PV installation forecast in China lowered in 2019 but global forecast of 129 GW in 2019 remains unchanged
On October 29th, the China National Energy Administration (NEA) released cumulative connection data for the first nine months of 2019 of 15.99 GW, which includes 52% DPV and 48% of ground mount projects. This represents a decrease of 54% Y-o-Y for the first three quarters. Numbers for Q3 2019 were lower than anticipated in China confirming what IHS Markit PV Market Trend Survey - China (report available to Connect™ subscribers) announced in its October edition, which indicated that a large part of the Q3 2019 PV demand had been postponed to Q4. Participants still forecast a large increase in demand in Q4 (+134%) but are increasingly pessimistic about the total size of the Chinese market this year (-10% from September edition).
The Q3 2019 data reported from the NEA was the lowest quarterly connection number since 2017. One of the most significant datapoints is that the residential sector was the main driver of demand in the third quarter. IHS Markit anticipated the total 2019 residential installations would surpass the quota, and with the latest published data, we are now forecasting over 5 GW of residential installations this year in China.
IHS Markit is still confident that Q4 2019 will be the largest quarter in China this year. However, delays in the market demand increasing and the lack of hard deadlines for large ground installations have made us review our installation forecast for China 2019 and resulted in downward adjustments of 5 GW. Our data does not refer to connection data, which will be less than IHS Markit installation forecast due to the 1-3 average month delay connecting utility scale PV in China and as a result connection could be below 30 GW in China this year.
Figure 1: China PV 2019 forecast
There are several reasons why the China installations be lower in 2019:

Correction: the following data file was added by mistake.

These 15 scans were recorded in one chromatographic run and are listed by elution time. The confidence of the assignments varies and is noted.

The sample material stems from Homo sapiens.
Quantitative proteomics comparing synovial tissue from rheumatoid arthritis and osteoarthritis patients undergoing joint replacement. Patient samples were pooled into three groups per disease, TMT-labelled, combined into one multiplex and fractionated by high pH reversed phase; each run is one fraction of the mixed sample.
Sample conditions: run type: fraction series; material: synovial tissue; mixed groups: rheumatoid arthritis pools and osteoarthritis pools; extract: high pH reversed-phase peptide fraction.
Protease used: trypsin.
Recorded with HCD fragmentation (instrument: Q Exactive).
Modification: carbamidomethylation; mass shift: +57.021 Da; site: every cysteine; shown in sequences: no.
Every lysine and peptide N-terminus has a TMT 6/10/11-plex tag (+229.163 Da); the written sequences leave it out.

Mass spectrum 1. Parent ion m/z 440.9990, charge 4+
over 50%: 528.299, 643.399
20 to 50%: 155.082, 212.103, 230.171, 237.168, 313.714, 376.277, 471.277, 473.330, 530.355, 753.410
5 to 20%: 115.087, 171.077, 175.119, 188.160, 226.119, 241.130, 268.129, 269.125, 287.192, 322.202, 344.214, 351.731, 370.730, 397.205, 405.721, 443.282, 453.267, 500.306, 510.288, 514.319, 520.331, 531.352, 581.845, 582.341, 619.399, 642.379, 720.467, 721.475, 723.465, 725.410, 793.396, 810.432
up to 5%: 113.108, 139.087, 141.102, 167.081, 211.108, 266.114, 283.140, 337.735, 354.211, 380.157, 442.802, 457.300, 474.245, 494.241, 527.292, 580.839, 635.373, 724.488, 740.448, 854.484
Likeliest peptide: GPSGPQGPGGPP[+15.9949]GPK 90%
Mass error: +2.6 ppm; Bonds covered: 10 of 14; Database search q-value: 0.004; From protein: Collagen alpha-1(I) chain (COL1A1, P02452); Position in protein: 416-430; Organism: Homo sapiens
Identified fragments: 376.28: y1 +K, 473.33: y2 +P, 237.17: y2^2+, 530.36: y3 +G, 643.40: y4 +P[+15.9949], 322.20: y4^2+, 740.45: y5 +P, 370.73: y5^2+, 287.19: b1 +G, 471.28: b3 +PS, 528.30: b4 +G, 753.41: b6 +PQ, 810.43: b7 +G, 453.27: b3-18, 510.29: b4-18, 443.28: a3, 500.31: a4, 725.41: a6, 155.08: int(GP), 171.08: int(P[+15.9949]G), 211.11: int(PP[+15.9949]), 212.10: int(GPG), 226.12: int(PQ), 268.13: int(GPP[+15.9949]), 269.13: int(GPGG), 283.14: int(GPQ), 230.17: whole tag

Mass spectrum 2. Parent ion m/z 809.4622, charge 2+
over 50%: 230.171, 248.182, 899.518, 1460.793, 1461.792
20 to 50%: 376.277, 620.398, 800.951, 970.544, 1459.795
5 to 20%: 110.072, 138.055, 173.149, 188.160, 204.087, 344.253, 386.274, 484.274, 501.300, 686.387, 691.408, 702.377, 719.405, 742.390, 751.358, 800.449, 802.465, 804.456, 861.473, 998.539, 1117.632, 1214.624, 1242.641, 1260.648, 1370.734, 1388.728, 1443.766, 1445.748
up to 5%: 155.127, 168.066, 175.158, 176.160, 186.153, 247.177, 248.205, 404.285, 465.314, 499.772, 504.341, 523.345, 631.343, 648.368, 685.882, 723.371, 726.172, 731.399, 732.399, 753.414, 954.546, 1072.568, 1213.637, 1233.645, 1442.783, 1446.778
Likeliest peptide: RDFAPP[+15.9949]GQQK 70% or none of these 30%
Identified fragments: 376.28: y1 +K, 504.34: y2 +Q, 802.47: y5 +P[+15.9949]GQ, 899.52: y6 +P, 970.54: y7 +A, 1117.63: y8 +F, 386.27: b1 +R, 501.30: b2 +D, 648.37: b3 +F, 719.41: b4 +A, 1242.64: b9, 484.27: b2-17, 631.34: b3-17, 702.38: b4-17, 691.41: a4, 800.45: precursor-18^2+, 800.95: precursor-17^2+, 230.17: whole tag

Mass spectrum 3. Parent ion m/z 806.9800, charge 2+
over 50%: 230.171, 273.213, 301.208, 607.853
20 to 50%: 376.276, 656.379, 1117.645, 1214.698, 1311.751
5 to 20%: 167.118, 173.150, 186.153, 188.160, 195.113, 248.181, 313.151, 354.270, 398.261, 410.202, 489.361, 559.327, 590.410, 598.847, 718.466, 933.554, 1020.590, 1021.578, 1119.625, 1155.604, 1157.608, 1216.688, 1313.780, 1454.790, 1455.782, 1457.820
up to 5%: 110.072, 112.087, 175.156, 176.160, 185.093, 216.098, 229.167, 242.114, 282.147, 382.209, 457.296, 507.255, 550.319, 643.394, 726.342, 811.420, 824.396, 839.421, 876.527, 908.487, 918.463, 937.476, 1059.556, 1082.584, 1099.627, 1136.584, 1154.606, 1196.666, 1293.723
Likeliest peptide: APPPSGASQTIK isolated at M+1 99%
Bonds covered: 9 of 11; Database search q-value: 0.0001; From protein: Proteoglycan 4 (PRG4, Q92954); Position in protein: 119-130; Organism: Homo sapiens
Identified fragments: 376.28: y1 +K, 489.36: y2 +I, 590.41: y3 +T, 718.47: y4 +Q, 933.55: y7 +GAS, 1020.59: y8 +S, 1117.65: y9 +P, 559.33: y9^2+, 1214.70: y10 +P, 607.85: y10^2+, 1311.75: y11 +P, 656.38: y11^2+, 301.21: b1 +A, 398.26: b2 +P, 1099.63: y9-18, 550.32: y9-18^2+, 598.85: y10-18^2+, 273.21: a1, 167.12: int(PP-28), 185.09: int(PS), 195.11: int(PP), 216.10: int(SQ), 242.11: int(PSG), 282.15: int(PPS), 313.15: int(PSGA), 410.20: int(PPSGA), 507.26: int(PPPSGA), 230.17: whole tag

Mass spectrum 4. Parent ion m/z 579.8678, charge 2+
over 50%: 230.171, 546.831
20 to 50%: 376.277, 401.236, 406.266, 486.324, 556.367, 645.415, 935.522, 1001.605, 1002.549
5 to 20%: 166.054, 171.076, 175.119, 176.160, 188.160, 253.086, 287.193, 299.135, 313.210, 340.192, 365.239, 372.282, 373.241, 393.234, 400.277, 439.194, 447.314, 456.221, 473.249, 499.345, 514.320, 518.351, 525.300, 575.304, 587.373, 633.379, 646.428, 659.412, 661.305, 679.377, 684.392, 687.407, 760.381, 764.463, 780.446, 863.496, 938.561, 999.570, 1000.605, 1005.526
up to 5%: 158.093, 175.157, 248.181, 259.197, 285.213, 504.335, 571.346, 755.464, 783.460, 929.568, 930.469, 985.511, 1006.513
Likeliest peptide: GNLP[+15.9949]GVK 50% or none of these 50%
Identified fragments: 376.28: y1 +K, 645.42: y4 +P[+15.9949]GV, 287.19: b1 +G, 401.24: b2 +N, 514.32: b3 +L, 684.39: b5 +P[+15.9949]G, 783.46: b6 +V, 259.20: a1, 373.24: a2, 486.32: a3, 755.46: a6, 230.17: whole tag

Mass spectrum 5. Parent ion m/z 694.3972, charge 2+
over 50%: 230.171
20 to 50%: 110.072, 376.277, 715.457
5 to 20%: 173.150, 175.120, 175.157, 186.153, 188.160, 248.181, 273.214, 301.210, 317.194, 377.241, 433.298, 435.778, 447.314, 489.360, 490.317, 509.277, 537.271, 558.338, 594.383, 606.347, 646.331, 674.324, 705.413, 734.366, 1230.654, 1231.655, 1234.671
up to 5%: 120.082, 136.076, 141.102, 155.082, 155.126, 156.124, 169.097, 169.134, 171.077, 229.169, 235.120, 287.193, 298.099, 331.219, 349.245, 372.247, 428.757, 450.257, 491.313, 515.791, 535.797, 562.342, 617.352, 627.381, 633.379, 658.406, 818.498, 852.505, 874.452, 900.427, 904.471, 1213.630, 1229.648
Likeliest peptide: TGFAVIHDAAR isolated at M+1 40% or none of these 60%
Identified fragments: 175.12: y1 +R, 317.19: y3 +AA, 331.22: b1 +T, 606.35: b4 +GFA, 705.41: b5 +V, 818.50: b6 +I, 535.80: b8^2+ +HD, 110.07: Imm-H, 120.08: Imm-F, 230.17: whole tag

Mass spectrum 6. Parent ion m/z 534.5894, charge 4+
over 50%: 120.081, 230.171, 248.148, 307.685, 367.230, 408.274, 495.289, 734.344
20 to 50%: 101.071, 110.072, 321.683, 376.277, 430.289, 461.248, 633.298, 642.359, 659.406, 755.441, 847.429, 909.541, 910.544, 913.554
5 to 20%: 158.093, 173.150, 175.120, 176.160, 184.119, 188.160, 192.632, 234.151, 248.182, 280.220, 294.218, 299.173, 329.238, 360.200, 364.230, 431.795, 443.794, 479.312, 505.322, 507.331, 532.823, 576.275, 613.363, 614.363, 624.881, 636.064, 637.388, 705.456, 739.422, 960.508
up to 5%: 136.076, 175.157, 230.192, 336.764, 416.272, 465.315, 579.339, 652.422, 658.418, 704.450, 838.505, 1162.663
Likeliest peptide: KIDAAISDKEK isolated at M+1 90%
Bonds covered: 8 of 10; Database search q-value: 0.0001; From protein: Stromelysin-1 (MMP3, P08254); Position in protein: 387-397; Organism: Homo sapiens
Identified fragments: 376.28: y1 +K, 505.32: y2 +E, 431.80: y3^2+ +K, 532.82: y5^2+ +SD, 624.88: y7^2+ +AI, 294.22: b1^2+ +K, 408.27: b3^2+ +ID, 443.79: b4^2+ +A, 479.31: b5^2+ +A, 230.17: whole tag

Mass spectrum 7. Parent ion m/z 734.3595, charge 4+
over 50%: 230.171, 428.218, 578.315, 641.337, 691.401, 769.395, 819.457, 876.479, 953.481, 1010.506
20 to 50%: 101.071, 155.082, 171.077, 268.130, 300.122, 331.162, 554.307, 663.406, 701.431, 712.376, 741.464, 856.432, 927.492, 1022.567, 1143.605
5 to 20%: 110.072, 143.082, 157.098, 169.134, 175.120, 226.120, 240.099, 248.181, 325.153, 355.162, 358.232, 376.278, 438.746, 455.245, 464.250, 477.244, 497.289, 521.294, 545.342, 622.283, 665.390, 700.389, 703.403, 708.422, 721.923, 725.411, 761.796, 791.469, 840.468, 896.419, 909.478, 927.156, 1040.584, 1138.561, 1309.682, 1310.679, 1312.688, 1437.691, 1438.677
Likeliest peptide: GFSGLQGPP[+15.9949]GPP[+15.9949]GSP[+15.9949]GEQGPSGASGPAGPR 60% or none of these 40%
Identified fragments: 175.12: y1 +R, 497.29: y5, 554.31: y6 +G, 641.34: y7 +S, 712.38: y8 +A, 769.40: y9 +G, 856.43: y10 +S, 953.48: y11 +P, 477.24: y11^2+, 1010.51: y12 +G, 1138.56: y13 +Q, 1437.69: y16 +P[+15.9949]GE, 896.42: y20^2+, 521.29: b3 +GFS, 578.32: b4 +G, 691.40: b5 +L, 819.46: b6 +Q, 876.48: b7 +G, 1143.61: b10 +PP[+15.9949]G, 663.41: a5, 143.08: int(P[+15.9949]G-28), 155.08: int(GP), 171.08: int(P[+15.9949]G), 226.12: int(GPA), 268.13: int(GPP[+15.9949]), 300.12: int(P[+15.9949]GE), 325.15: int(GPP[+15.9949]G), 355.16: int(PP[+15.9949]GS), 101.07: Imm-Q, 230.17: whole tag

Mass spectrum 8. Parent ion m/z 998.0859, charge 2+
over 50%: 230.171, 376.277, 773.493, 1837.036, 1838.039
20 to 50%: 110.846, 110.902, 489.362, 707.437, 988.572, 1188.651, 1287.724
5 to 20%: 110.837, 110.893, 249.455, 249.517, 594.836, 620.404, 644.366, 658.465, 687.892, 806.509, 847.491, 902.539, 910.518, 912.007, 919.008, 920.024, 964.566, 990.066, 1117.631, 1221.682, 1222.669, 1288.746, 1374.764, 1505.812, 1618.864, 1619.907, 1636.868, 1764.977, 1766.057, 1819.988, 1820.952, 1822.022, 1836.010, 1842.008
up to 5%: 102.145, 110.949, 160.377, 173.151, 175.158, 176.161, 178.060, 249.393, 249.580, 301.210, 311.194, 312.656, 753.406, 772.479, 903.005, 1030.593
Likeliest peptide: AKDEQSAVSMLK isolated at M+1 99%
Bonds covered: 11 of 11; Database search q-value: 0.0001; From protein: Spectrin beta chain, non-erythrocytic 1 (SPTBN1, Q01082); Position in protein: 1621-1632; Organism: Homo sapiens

- Policy delay: The delayed confirmation of several has generated extreme uncertainty across manufacturers and developers and a prioritizing of international markets.
- Component costs are expected to decrease in H1 2020.
- Demand from International markets is stronger than ever and prices in overseas markets are higher than in the domestic market which forces manufacturers to prioritize international orders.
- Change of major development players and investment
moneymoving to wind. While analyzing
quarterly power investment trend in China, wind investment growth
rate has significantly increased in the first three quarters of
IHS Markit still forecasts 129 GW of global installations this year and 24% solar market growth Y-o-Y. Our current assumption is that this 5 GW decrease in demand in China will be balanced out by faster than anticipated growth in some other international markets. These markets could include the Netherlands, Spain, Germany, Italy, Turkey, or Ukraine. Furthermore, there is a considerable upside market potential in the APAC region outside of China, several South American markets, as well as in South Africa.
So, what is the impact on the supply chain? International markets are maintaining stable demand and we do not anticipate the delay in Chinese installations to have any additional price impact on international markets this quarter. Price pressure in China, especially for multicrystalline products that are facing an increasingly lack of interest in the market, means Chinese manufacturers still have a large capacity for cells for this technology (we are forecasting an acceleration of monocrystalline penetration next year).
In summary, Q2 2020 was already anticipated to be a difficult quarter for the module supply chain with lower global demand and increased capacity. Lack of visibility for strong global demand in Q2 2020 and additional capacity of cells and modules to be ramped up in H1 2020 will impact the entire supply chain and initiate another cycle of margin compression.
Visit our website for more information on solar and energy storage.
Edurne Zoco is a Research Director for Solar & Energy Director for IHS Markit.
Posted 8 November 2019
- Europe is stepping up its 2030 climate target – what does this mean?
- How do batteries make money in US power markets?
- Reform meets opposition: Mexico’s PV market faces decline amidst regulatory uncertainty
- Racing for growth: Are oil and gas companies overheating the renewables sector?
- North Sea CCS: Consistent policy support is key to unlocking investment in offshore carbon storage
- Carbon prices: Taxes and carbon markets increasing to drive company behavior
- Africa set to lose out on USD25 billion in investment amid global upstream flux
- US utilities follow a “shift to safety” strategy